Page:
While fodder beet (FB) has been used by the dairy industry for winter grazing over the last 10 years, there is no published information on its effect on heifer performance. Farmers have recently expressed concern regarding the suitability of fodder beet for wintering growing dairy heifers due to the low crude protein (CP) content of the FB bulb. To compare liveweight gain and grazing behaviour, 191, 9- to 12-month-old heifers at the Southern Dairy Hub were offered either FB (n=93; HFR-FB) or kale (n=98; HFR-Kale), both with pasture baleage as a feed supplement, in winter 2019. Allocations were formulated to achieve similar energy intake, but HFR-Kale were offered a higher proportion of their diet as baleage. There were no differences in apparent DM intake, but HFR-FB consumed a diet with overall lower CP (11.4%) than did HFR-Kale (13.4%). Heifers in both treatments had a similar average daily liveweight gain (0.45 ± 0.083 kg/day) but neither group achieved the 0.6 kg/day average daily gain target for heifer growth. Differences were observed in eating and ruminating behaviour between the two groups, but more research is required to validate the measurement devices used in this study for animals grazing crop. The results indicate the challenges of achieving industry-recommended growth rates over winter in heifers grazing forage crops and highlight the importance of feed testing for nutritive value to ensure nutrient requirements are being met. Keywords: Live weight; Beta vulgaris; Brassica oleracea; allocation; intake; feed quality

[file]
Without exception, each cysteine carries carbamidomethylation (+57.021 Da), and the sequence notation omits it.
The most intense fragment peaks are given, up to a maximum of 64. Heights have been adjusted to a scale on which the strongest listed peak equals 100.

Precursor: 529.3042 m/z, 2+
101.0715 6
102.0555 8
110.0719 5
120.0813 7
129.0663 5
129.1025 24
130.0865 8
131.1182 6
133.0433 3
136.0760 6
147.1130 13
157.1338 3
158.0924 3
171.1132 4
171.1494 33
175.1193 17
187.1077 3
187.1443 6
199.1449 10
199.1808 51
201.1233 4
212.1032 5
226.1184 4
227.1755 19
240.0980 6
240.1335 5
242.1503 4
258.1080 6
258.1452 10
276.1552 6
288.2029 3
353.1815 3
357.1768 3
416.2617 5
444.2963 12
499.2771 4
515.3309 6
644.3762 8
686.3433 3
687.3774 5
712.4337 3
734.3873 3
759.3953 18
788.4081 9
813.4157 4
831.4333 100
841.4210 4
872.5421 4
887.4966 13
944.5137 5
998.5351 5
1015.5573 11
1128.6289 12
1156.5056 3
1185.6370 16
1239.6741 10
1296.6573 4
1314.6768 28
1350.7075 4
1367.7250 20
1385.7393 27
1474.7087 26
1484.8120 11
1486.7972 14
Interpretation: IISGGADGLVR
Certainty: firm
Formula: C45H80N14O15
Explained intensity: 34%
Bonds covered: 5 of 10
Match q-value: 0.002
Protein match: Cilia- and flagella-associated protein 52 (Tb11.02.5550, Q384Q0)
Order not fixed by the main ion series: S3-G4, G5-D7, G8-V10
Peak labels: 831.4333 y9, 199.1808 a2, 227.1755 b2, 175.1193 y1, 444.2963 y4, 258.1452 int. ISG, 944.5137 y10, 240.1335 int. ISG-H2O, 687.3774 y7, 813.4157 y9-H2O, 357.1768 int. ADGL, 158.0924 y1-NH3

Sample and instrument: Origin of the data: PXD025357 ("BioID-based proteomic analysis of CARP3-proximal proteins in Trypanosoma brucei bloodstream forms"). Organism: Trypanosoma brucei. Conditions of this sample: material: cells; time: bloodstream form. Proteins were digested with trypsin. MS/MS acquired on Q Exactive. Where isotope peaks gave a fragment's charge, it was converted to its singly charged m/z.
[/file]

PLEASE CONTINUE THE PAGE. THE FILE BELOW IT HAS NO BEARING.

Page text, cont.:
New Zealand Journal of Animal Science and Production, Volume 81, Online, 81-86, 2021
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